The terms of the treaty were seen by less than a dozen people, including senior U.S. and Canadian government officials, King and former president Harry Truman, and they have not been published before. Maclean’s obtained access to a copy of the document on the understanding that it would not be quoted directly, but could be fully outlined. The top-secret package presented to King by Deutsch 31 years ago proposed a long-term free-trade arrangement with both the United States and the United Kingdom. However, accompanying documents make clear that the British deal was thought unlikely ever to come to fruition and was extended only for political support in Canada.

Under the proposal, Canada agreed to:

• Remove immediately all customs duties then applied to imports from the U.S.

• Remove, during a five-year period, quotas that had been imposed on certain U.S. imports for balance-of-payments reasons.

• Reserve the right to impose quotas on imported fresh fruits and vegetables.

The United States would:

• Remove immediately all existing tariffs on imports of Canadian goods.

• Progressively eliminate quotas on some Canadian products over five years.

• Reserve the right to impose special quotas on Canadian wheat and flour.

The private diaries of several politicians and civil servants involved make it clear that both Republican and Democratic congressional leaders in the U.S. were convinced, as were Truman and Secretary of State George C. Marshall, that the outline of the treaty would receive broad support from American voters in the November, 1948, presidential election. In Canada, King was initially captivated by Deutsch’s assurances that the treaty would not lead to future constitutional, political or financial integration.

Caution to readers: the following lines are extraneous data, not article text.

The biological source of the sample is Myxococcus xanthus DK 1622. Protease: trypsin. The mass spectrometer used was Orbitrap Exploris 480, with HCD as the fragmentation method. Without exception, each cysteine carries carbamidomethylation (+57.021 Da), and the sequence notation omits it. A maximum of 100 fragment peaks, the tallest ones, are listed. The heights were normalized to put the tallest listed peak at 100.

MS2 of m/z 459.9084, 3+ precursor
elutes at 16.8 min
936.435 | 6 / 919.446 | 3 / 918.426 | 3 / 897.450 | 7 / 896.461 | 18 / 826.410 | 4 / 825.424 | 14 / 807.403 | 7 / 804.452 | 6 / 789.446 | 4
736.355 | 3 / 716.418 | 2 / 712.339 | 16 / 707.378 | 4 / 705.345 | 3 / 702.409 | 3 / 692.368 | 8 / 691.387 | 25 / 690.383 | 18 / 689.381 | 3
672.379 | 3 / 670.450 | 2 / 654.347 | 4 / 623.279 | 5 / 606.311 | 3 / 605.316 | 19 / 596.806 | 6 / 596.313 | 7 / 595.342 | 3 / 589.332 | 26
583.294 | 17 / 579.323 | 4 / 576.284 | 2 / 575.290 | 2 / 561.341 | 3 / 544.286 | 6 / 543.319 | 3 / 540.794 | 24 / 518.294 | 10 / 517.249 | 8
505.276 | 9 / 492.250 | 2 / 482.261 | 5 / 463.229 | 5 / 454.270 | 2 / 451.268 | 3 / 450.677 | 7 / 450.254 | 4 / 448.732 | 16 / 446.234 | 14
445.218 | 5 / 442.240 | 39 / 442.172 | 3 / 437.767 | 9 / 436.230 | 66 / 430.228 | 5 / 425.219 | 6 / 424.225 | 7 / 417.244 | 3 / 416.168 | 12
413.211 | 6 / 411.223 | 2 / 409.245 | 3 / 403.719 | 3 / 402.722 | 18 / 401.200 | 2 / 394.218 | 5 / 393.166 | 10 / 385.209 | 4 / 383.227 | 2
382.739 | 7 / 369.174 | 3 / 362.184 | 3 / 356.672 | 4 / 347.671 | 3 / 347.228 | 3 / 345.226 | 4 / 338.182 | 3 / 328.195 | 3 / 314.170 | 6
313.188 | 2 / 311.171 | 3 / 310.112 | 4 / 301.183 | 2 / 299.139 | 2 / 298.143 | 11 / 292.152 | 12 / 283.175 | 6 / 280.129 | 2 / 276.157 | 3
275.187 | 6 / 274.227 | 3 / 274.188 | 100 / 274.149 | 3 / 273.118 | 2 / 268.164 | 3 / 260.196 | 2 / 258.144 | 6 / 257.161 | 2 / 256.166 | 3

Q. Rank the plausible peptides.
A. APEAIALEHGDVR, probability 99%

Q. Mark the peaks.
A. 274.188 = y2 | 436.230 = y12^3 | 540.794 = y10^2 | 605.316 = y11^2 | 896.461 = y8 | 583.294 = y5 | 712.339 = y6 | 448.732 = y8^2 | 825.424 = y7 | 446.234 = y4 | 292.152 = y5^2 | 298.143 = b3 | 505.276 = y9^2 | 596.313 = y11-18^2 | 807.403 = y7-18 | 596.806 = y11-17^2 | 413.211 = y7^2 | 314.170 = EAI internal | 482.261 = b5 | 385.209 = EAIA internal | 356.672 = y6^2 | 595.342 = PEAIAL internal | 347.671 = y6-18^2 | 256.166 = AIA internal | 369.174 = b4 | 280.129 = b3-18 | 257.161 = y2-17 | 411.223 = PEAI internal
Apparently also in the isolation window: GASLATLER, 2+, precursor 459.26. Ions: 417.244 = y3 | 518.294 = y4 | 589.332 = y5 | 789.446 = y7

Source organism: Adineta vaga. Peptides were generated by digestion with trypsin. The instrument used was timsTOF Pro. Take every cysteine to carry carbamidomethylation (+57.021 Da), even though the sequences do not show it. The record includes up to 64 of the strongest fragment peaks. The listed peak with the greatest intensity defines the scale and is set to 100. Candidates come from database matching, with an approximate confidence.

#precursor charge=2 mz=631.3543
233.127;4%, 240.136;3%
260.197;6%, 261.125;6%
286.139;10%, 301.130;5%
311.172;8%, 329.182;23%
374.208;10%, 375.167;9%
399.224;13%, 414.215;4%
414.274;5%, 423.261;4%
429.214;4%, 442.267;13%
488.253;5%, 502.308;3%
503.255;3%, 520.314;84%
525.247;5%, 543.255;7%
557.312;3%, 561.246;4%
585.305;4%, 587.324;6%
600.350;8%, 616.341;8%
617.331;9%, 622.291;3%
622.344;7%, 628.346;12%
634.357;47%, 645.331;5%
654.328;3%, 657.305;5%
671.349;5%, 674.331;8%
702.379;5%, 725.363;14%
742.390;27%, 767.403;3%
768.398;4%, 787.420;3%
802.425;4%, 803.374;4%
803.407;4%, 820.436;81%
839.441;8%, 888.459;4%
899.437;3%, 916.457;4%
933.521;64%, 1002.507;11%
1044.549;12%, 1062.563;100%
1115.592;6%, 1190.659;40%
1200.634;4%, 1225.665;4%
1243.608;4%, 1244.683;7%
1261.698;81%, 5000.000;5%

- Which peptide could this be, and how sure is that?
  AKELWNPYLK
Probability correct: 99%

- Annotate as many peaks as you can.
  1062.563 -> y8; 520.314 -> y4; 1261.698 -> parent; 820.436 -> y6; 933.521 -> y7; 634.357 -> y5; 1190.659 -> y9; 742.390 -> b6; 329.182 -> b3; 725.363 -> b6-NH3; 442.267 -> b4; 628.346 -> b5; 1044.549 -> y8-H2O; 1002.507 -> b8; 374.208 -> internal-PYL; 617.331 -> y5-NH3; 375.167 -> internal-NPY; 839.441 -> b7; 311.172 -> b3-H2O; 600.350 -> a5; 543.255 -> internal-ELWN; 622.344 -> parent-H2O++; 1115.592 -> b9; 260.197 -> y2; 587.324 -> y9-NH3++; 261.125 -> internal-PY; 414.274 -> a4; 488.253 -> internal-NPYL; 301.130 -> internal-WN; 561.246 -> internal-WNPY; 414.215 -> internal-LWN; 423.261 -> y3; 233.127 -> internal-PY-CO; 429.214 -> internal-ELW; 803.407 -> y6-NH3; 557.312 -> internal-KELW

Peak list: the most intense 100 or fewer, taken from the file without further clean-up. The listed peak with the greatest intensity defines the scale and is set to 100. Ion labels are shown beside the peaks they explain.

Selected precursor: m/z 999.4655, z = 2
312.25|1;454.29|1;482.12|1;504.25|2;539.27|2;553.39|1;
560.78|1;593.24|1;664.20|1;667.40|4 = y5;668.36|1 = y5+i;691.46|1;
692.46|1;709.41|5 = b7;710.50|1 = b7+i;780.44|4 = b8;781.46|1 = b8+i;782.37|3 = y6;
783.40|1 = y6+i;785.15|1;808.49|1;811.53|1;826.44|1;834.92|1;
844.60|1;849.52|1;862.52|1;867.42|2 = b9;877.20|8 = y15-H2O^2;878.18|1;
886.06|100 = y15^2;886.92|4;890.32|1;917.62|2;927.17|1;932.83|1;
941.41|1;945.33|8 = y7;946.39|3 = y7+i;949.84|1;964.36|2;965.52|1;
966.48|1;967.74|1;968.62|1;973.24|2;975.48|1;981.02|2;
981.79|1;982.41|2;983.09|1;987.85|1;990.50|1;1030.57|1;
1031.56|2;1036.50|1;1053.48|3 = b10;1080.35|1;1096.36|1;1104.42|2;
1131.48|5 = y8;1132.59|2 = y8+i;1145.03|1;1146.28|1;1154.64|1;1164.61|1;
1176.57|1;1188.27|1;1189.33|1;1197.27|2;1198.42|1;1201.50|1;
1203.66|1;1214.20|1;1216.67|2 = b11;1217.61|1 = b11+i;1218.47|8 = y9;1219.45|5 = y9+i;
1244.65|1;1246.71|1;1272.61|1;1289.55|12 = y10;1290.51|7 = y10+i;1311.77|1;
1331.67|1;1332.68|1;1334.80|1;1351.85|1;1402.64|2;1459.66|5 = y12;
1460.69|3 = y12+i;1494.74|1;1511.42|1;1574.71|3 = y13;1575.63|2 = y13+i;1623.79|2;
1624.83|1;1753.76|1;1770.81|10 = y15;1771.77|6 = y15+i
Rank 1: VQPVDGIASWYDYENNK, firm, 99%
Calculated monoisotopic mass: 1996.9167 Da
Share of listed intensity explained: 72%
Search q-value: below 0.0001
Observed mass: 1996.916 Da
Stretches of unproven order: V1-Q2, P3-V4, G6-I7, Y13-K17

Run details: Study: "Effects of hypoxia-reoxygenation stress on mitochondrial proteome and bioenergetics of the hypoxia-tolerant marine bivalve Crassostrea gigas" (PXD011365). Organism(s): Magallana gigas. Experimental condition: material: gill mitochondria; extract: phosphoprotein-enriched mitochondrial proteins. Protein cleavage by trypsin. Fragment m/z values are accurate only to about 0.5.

Deutsch reasoned that the United States represented a golden triumph of logic written into a constitution, while the history of Canada was a victory over logic by means that had never been recorded. A free-trade zone, he argued, would show the world, especially war-ravaged Western Europe, how separate societies could unite economically while enhancing their own cultural distinction.

Meanwhile King, who had already decided to retire before the end of 1948, had received his ethereal warning against the deal and was also getting cold feet about a free-trade political battle. On a blustery Easter Sunday evening, March 29, King, who two weeks earlier had wished his negotiators “Godspeed” in their deliberations with the Americans, discussed the issue for the last time with Pearson. King was leaving for a convention in Williamsburg, Virginia, and they met in a private railway car in Ottawa’s old Union Station.

“I told [Pearson] quite frankly I doubted very much the wisdom of attempting anything that had to be brought on within the next month,” King recorded in his diary. “I did not think this matter should be brought before the public at this time … it would be a terrible mistake and defeat its very ends.” There was a light snow on the ground outside the station as the train left, King noted, apparently satisfied that he had salved the concerns of the spiritual world, at least. —Kevin Doyle